This is your brain after a recession

By Laura Mize • Published: February 19th, 2014
Category: Health in a Heartbeat

Money stress can take a toll on your health.

Now, a new study shows some money woes may affect how well your brain functions, too. Researchers writing in the Journal of Epidemiology and Community Health analyzed data from a long-term survey project involving people from several European nations.

They found those who had endured economic recessions in early-to-mid adulthood scored worse than their peers on brain function tests taken between ages 50 and 74.

The assessments included simple questions testing math skills, verbal ability and memory.

Interestingly, women were susceptible to more health woes after experiencing recessions between ages 25 and 44, but men were vulnerable at different ages: from 45 to 49.

In their report, the authors wrote that they believe the correlation between recessions and poorer cognitive function later in life may be due to changes in jobs and working conditions. They cited previous research that has shown a link between labor issues and mental abilities. Since recessions have wide-reaching effects on jobs, it makes sense that they also may be statistically linked to cognitive troubles.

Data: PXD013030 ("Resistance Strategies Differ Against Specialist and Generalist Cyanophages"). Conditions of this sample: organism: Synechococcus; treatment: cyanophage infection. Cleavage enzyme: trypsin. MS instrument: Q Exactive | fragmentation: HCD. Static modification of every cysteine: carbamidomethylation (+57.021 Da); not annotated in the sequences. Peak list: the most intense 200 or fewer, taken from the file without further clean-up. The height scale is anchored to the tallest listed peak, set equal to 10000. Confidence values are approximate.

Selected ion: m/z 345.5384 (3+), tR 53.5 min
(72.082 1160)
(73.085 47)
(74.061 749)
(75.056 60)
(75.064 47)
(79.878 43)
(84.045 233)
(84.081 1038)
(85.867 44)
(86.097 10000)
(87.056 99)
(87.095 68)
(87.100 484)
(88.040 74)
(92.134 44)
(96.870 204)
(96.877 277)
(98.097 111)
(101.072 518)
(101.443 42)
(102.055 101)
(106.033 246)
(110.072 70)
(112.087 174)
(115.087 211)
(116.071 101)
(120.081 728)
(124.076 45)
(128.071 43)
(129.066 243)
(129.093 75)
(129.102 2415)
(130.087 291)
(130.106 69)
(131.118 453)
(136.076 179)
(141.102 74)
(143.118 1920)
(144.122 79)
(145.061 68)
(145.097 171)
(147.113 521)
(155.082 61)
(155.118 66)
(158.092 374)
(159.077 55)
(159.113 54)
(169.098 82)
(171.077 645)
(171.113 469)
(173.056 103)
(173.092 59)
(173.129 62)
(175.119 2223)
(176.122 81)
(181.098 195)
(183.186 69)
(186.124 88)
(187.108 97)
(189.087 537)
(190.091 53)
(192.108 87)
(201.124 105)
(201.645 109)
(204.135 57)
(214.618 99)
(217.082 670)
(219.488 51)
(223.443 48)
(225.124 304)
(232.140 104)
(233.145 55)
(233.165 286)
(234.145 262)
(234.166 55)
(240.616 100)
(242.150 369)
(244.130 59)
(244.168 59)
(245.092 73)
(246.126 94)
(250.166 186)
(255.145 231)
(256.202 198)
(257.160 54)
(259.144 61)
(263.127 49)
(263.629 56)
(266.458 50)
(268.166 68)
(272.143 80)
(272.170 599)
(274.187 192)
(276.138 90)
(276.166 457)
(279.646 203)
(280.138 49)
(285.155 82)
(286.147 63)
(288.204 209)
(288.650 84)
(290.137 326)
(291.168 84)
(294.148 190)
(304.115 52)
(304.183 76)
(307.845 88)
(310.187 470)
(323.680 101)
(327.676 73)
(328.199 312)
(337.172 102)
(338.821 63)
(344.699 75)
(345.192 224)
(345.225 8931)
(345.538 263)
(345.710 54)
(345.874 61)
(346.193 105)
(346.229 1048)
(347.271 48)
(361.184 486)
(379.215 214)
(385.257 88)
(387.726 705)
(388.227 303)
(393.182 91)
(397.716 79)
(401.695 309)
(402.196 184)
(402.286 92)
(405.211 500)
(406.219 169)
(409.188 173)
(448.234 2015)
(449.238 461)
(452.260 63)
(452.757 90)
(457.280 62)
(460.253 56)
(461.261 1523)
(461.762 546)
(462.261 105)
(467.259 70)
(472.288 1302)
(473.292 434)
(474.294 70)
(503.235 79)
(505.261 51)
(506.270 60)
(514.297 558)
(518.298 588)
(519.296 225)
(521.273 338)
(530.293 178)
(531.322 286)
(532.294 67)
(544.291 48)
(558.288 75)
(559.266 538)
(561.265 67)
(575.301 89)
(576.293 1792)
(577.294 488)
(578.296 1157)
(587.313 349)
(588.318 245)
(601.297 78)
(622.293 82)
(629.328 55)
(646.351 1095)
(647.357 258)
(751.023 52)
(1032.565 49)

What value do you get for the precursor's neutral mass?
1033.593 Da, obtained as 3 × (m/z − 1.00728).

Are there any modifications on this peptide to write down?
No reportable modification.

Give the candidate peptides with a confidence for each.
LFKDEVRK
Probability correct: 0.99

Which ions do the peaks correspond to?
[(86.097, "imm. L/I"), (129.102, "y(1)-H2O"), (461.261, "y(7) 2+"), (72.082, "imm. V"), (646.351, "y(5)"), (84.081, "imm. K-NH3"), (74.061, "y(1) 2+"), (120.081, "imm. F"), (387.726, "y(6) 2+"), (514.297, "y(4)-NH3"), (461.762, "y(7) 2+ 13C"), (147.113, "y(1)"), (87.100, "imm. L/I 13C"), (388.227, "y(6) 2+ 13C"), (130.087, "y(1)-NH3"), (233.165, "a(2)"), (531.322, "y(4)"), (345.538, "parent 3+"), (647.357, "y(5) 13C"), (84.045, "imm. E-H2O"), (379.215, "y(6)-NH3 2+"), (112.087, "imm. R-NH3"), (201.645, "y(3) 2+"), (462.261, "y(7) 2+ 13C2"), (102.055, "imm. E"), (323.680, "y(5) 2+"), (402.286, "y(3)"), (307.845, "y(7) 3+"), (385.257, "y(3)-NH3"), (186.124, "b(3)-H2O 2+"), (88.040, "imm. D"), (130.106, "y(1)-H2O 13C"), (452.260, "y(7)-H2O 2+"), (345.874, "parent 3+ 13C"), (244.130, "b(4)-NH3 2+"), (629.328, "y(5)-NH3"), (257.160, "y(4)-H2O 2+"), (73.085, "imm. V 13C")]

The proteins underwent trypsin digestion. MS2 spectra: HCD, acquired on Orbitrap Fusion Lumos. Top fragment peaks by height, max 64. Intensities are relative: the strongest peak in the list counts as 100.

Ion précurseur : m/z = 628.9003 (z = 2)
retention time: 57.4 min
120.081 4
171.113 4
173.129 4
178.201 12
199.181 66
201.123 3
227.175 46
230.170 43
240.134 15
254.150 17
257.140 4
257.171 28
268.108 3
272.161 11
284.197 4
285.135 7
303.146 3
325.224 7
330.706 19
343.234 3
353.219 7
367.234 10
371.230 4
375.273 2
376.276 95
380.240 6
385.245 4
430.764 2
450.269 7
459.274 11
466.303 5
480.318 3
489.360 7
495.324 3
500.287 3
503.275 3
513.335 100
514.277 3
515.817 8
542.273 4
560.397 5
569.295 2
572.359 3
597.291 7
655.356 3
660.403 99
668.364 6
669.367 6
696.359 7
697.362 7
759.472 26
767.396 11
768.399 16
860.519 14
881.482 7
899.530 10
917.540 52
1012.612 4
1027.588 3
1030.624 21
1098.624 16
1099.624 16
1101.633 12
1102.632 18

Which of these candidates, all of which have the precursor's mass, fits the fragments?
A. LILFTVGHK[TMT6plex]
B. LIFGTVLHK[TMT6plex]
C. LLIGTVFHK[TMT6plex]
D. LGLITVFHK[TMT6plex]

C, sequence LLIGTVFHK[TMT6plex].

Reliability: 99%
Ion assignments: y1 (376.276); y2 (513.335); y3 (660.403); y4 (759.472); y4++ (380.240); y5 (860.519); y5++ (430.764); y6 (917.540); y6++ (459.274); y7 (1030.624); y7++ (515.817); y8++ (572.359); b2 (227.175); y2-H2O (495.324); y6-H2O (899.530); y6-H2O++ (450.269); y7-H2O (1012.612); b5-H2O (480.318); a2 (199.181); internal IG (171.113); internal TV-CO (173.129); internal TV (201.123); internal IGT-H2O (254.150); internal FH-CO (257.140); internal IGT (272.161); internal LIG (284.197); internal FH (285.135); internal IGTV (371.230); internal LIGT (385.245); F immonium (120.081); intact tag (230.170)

What could be behind the link? One possibility is cognitive reserve, a term the study authors used often. Cognitive reserve is the theory that people with certain life characteristics can better stave off cognitive decline as they age or face disease. These characteristics include things such as positive work experiences, education, leisure activities and high intelligence. Cognitive reserve is a complex idea, but there may be something to it.

During a recession, leisure activities, education and personally fulfilling employment take a back seat to paying the bills. Perhaps this high level of stress has more of an effect on our brains than we ever imagined.